So we’ve got a reading and chances are it’s to 3 decimal places between 0 to 1. No problem, create a new object (Command + 1) and type “autoscale 0 127”. This allows us to scale the input to a min and max value, in this case 0 to 127 of MIDI. Next, lets get things looking nice, create a new object and type “knob”. Connect this AFTER the autoscale object. (the knob is default set to read inputs from 0 to 127. Then create another number to display the scaled MIDI data coming out, and finally a new object and type “ctlout 1”.

It should look something like this…

The second box should be outputing values from 0 – 127 now, and the knob giving a visual representation of your potentiometer.

Now lets patch it into ableton…

7. PURE DATA TO ABLETON LIVE

Firstly, you’ll need to set up your macs IAC driver if you’ve not done this. Basically you’ll need to go into Audio/MIDI preferences and enable your IAC driver. Then create a new input and output. One for input to DAW and one for output from DAW. Google around for a tutorial on this, its really simple, a 30 second job.

After you’ve set up your IAC driver, go back to PD and go to preferences > MIDI Settings, and connect your IAC driver.

Open ableton and go to its MIDI preferences. Create a device listing for your IAC driver and enable its ins and outs into ableton like so…

And thats it! Create an instrument and try to assign something! I’ve got it controlling the brightness of a bass sound here.

Shout out for Facu who requested this tutorial. Hopefully it’ll help some of you looking to get into this stuff and start building things but with no idea where to start.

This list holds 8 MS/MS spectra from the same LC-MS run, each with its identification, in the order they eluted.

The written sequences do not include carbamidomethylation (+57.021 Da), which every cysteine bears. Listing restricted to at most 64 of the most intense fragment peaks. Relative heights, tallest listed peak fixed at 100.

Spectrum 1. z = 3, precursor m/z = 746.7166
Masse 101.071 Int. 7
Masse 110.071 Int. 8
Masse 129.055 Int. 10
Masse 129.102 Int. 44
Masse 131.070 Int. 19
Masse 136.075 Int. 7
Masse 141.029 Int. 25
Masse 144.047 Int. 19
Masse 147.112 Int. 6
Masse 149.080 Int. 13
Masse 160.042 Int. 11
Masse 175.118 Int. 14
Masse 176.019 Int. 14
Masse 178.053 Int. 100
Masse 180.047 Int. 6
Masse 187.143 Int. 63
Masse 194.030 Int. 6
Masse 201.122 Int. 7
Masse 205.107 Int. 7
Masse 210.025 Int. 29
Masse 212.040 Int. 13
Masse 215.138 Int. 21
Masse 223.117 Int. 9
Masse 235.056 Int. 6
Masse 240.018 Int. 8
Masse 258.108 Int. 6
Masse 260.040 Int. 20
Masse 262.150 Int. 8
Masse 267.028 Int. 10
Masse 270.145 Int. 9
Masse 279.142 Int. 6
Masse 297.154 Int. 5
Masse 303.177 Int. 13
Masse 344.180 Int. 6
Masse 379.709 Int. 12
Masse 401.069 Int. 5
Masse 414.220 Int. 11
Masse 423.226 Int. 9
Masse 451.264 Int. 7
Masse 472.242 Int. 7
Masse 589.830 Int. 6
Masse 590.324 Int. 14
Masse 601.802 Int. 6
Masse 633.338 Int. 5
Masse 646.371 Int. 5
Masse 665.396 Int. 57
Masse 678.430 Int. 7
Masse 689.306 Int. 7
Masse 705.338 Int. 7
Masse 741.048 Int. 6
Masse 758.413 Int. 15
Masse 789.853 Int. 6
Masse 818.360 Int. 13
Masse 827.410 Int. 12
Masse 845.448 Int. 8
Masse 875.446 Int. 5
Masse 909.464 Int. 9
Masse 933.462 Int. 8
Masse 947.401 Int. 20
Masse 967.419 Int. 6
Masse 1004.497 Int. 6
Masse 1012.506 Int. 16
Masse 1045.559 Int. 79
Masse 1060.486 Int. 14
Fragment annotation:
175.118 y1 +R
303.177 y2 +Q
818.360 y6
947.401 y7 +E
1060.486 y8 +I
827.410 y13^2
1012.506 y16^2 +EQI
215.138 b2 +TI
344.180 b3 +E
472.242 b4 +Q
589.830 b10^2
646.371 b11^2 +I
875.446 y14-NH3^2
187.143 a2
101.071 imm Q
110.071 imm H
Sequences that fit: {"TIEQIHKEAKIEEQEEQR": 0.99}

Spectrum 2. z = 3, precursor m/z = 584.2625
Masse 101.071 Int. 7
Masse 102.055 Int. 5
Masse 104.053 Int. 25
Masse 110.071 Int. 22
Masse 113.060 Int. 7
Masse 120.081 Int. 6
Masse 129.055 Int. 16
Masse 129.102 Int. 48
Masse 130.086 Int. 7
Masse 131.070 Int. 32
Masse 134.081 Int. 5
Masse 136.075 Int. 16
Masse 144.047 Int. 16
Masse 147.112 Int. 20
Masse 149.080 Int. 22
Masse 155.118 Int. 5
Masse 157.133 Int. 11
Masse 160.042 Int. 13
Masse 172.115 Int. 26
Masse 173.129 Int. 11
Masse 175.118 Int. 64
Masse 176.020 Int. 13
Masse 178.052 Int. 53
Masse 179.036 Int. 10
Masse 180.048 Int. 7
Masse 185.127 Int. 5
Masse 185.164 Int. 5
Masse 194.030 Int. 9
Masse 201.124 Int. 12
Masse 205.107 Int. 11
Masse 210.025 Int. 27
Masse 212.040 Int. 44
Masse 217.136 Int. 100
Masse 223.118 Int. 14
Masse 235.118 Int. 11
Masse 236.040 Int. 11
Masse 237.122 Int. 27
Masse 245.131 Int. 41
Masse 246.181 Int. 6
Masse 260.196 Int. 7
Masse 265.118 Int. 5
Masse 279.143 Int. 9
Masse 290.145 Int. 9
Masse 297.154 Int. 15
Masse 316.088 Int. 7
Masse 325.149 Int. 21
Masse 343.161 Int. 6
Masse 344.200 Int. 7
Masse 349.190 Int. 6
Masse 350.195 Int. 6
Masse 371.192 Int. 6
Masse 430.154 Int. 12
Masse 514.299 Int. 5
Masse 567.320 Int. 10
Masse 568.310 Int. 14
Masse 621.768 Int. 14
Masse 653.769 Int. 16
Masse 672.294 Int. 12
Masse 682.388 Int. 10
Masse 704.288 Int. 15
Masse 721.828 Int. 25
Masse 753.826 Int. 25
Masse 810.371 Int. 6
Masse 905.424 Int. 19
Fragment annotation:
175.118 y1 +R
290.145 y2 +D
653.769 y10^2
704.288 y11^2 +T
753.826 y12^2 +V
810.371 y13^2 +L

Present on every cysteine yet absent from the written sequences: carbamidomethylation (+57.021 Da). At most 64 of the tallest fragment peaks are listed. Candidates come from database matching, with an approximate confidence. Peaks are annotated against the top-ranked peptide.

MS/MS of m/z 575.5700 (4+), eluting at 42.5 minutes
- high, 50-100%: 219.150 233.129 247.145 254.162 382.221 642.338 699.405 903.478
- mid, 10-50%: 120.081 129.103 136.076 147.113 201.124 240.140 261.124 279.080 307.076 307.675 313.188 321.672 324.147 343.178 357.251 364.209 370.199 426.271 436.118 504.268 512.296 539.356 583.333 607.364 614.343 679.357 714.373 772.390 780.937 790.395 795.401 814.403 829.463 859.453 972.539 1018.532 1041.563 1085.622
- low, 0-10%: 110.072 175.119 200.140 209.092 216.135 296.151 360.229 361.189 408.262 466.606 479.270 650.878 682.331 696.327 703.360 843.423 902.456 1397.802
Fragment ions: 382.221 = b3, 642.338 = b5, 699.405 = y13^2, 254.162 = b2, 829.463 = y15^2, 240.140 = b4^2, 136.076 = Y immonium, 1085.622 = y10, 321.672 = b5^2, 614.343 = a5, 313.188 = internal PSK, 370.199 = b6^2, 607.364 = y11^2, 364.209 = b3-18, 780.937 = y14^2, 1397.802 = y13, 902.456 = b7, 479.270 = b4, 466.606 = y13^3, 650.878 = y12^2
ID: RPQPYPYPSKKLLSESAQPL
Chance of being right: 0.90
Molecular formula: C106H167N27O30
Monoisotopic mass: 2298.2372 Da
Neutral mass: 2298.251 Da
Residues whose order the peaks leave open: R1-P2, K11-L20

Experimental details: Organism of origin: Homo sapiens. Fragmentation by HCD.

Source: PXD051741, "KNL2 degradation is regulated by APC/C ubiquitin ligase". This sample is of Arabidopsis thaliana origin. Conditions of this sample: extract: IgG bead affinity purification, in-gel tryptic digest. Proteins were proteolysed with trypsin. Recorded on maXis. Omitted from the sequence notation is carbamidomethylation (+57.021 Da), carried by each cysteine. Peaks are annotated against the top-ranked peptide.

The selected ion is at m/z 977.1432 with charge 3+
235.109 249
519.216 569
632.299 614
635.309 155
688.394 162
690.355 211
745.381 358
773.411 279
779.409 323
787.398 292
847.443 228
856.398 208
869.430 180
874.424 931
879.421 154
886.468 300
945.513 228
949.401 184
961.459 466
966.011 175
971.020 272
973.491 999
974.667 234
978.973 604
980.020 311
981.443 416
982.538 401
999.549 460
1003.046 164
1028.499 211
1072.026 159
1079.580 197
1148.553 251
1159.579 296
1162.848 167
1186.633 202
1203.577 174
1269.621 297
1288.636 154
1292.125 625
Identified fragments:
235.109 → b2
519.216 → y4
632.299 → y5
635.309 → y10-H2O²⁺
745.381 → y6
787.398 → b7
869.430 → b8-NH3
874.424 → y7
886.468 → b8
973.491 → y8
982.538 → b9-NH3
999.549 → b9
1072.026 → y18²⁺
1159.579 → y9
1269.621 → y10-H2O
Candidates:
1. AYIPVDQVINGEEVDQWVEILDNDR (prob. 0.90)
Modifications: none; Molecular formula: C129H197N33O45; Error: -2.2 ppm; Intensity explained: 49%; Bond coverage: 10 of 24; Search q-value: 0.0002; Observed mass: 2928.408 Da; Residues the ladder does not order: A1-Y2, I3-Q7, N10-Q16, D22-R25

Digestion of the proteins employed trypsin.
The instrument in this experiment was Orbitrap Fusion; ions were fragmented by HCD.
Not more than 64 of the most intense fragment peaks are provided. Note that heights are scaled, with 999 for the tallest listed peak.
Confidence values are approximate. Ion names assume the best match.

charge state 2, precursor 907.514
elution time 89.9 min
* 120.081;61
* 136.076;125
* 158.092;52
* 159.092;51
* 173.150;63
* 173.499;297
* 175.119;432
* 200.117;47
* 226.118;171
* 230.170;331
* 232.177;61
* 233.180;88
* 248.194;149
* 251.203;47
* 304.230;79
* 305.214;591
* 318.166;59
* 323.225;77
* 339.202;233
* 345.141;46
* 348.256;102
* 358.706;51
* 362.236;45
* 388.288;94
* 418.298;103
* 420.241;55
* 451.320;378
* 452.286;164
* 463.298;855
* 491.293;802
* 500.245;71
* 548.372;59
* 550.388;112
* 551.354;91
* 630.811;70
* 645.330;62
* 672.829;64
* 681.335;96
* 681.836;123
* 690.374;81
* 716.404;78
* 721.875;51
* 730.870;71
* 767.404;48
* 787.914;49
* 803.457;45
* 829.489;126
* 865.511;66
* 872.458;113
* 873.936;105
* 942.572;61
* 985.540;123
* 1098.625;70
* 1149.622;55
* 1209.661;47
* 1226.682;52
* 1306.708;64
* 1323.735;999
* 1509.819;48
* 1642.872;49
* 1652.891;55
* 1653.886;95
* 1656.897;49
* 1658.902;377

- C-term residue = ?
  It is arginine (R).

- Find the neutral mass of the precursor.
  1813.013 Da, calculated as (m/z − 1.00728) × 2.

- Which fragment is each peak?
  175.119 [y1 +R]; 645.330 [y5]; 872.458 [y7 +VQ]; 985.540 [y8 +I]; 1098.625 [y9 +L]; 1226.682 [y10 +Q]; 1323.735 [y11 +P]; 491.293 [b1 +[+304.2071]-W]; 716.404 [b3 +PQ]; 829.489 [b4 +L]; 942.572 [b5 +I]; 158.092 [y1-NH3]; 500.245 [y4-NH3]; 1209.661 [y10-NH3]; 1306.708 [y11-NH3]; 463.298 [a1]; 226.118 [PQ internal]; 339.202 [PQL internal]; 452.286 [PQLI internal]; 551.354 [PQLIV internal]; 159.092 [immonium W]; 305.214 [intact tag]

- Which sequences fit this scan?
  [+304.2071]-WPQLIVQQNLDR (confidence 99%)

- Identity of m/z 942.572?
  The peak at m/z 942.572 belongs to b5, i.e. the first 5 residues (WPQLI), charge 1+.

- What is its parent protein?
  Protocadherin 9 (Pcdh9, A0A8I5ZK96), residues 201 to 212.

Feel free to post this around and send me your comments and links to things you build with it 🙂

Ableton Controller – Part 4

I’ve been off blogging my adventures in dork land for a while now, so firstly I apologize for anyone out there wanting to know how to go about doing a similar sort of thing. Blogs are a fantastic resource for learning stuff.

Secondly, its finished! When I last posted about this project, I had drilled the acrylic, fitted the pillars and the case was starting to take shape…

Then disaster struck. When sawing the hole for the launchpad, the acrylic, being the brittle material it is especially at 5mm, snapped. After an extended period of shouting and swearing at a piece of plastic, I did the only logical thing; gave up and paid for a top sheet to be laser cut.

Sorry for the wonky image. Im sure you can turn your head. Its 0:33 and I have work tomorrow. I’m not editing it now.